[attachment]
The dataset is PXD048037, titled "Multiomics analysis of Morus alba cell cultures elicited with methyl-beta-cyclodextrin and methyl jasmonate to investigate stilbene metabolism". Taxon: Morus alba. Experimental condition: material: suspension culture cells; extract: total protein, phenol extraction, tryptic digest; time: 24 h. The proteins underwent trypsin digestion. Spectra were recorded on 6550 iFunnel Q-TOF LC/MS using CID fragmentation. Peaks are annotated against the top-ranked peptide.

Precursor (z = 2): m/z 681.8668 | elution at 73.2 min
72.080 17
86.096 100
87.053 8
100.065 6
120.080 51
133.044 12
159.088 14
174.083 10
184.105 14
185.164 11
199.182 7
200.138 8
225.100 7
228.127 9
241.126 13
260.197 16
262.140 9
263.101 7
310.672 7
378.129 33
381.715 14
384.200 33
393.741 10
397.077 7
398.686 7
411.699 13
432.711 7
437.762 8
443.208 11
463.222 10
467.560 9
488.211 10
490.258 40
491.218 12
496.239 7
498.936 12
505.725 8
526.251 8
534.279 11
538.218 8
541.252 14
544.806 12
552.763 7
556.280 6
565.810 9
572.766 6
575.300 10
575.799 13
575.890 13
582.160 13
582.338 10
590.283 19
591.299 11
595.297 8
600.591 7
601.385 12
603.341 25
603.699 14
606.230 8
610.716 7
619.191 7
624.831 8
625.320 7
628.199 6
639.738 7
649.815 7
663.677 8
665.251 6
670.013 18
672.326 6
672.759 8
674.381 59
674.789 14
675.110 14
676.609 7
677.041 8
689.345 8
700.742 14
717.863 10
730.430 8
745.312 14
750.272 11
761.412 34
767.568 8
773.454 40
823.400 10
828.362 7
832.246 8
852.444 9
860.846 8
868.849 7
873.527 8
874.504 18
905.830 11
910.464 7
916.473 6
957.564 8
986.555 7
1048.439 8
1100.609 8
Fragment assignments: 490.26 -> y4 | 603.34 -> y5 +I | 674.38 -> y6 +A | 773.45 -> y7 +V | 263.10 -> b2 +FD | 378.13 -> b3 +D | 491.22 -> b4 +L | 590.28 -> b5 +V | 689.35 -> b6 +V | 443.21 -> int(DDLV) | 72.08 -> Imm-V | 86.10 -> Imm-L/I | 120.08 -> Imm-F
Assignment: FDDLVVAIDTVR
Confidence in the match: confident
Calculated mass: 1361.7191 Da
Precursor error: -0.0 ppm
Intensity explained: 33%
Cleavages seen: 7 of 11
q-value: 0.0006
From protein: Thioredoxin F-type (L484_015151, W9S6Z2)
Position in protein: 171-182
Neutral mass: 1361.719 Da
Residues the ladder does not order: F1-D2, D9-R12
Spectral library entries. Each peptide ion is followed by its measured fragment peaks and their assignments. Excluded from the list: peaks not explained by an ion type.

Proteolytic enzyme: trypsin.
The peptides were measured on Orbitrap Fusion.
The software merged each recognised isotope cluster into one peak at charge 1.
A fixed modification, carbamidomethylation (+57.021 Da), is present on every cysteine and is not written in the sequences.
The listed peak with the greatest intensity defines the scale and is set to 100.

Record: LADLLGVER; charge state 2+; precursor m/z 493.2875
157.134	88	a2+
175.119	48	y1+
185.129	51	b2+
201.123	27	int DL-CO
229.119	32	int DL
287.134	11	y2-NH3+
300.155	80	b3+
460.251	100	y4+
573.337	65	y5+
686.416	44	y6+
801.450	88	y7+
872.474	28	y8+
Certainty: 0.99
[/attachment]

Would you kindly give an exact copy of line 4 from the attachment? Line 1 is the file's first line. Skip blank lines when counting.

86.096 100